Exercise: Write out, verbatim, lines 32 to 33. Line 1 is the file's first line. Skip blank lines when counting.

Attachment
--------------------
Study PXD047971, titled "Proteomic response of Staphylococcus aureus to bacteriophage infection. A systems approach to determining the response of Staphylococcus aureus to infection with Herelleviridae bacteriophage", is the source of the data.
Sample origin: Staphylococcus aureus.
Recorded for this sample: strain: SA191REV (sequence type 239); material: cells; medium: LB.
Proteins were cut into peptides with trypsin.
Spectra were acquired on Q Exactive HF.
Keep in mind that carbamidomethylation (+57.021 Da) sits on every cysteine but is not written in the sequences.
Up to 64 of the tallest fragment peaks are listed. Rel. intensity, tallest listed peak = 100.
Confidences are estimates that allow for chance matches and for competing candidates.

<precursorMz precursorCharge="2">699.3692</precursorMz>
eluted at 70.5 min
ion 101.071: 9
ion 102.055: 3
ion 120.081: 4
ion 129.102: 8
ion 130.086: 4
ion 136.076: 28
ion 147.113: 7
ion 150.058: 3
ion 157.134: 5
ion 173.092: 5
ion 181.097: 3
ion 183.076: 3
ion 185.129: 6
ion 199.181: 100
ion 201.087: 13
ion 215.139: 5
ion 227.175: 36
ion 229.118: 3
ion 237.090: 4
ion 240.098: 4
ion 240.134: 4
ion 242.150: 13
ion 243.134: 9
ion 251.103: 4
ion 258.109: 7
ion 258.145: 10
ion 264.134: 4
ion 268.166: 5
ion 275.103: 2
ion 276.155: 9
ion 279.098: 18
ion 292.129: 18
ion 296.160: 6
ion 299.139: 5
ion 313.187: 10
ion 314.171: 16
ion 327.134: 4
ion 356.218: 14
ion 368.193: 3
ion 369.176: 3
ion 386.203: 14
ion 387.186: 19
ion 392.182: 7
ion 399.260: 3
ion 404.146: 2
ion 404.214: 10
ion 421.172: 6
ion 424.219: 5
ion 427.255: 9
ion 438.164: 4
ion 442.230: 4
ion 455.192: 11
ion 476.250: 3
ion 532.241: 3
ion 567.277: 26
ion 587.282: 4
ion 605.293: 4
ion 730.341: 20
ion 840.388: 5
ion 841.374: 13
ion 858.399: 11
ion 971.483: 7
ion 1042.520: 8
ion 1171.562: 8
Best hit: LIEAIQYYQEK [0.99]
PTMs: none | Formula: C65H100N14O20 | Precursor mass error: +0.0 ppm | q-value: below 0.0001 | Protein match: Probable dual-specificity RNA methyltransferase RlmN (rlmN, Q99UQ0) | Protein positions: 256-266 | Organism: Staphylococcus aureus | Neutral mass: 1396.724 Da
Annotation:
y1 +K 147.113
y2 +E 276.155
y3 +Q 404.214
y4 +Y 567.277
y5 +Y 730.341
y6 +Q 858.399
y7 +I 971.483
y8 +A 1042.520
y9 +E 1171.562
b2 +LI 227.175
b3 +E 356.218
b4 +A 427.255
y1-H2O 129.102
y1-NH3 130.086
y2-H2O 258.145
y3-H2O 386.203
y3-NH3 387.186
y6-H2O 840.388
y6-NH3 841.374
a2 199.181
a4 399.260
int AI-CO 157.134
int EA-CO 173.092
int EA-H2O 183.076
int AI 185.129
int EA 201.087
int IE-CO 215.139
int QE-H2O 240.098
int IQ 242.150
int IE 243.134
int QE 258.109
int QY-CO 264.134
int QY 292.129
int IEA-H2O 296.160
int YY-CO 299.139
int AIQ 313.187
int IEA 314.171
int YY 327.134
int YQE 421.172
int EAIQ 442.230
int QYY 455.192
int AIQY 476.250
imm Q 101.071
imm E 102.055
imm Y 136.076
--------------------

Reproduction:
ion 242.150: 13
ion 243.134: 9